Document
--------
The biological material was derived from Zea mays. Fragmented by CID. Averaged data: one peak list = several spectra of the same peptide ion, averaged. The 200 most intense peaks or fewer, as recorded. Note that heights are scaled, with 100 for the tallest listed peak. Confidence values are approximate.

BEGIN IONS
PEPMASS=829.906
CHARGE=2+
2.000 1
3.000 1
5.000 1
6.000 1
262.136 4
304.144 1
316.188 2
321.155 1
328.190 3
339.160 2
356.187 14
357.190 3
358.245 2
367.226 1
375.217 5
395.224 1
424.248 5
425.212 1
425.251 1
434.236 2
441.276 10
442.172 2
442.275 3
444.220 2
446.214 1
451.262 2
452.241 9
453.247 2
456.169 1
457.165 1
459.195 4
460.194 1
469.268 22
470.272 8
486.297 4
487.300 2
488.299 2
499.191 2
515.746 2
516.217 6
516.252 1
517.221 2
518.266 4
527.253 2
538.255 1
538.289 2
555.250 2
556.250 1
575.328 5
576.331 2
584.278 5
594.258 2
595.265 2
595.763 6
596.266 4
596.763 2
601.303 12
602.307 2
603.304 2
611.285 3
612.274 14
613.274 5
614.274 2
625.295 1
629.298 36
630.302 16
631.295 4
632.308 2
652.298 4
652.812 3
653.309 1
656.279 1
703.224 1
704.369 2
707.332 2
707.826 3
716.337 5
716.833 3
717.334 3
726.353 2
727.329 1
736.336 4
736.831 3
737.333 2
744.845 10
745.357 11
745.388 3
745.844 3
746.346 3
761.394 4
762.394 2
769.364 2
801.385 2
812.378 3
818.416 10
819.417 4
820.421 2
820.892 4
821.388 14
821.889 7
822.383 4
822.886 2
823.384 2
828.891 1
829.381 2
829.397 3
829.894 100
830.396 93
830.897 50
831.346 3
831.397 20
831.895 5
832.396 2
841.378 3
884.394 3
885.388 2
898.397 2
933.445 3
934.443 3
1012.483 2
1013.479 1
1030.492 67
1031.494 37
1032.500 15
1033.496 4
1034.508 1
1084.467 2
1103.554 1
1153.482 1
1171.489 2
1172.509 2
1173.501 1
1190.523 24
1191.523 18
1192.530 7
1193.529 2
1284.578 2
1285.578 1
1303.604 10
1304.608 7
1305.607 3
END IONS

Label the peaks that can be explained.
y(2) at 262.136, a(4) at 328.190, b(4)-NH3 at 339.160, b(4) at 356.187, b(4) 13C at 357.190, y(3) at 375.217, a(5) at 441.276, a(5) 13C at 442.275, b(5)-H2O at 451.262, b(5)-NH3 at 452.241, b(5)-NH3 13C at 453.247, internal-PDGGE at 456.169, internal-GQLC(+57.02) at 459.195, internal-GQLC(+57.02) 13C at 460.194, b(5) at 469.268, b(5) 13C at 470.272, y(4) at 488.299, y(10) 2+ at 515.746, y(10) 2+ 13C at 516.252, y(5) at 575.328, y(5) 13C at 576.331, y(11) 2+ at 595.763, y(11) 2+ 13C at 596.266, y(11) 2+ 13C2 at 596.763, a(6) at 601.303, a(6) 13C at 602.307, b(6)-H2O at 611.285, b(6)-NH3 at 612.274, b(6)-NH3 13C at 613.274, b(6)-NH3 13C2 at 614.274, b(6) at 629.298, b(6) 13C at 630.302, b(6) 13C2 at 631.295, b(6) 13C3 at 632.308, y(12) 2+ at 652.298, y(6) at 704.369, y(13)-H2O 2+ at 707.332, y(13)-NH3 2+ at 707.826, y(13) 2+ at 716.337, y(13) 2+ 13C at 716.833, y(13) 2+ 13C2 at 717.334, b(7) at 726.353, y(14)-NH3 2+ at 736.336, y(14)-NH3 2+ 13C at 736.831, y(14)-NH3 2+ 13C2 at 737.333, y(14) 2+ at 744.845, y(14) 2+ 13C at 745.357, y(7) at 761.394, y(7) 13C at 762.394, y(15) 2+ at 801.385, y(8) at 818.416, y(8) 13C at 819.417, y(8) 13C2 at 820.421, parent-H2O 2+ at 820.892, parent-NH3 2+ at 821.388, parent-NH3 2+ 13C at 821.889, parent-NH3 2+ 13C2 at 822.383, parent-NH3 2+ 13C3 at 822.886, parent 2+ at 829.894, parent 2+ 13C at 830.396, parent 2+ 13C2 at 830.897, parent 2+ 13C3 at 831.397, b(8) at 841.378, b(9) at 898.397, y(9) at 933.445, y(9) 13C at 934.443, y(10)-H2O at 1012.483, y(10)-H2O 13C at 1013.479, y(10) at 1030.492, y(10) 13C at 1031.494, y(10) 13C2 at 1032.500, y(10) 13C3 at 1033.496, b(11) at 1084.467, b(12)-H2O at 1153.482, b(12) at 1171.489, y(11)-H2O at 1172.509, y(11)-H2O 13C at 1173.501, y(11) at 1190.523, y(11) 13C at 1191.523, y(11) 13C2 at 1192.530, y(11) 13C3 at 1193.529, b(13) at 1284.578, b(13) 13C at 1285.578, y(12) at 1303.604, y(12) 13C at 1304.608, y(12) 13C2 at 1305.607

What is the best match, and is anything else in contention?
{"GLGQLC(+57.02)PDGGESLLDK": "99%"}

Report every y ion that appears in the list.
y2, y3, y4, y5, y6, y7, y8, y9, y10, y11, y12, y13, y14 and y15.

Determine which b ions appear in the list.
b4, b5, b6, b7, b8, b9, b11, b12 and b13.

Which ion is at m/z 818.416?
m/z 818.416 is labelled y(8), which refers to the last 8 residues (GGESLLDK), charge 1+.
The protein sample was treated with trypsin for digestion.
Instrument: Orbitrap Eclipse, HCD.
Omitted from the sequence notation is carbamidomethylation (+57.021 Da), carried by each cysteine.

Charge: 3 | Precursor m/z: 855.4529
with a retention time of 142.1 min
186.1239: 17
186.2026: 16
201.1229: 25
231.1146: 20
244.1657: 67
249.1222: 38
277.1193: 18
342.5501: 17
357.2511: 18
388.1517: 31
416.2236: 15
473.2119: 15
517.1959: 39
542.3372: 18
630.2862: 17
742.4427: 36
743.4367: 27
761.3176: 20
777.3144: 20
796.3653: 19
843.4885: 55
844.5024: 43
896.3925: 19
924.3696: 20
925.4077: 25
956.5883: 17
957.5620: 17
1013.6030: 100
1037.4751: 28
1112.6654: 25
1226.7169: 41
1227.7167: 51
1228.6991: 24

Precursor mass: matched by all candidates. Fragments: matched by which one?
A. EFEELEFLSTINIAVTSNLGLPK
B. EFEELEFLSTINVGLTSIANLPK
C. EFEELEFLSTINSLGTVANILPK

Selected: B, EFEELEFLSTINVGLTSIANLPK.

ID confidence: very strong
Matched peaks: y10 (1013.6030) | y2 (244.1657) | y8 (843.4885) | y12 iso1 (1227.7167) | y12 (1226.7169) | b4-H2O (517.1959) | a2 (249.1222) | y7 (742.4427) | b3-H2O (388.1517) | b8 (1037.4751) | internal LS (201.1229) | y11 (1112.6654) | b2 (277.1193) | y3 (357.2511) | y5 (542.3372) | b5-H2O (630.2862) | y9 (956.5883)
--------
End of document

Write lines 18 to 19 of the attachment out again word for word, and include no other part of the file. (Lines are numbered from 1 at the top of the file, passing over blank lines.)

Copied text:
367.226 1
375.217 5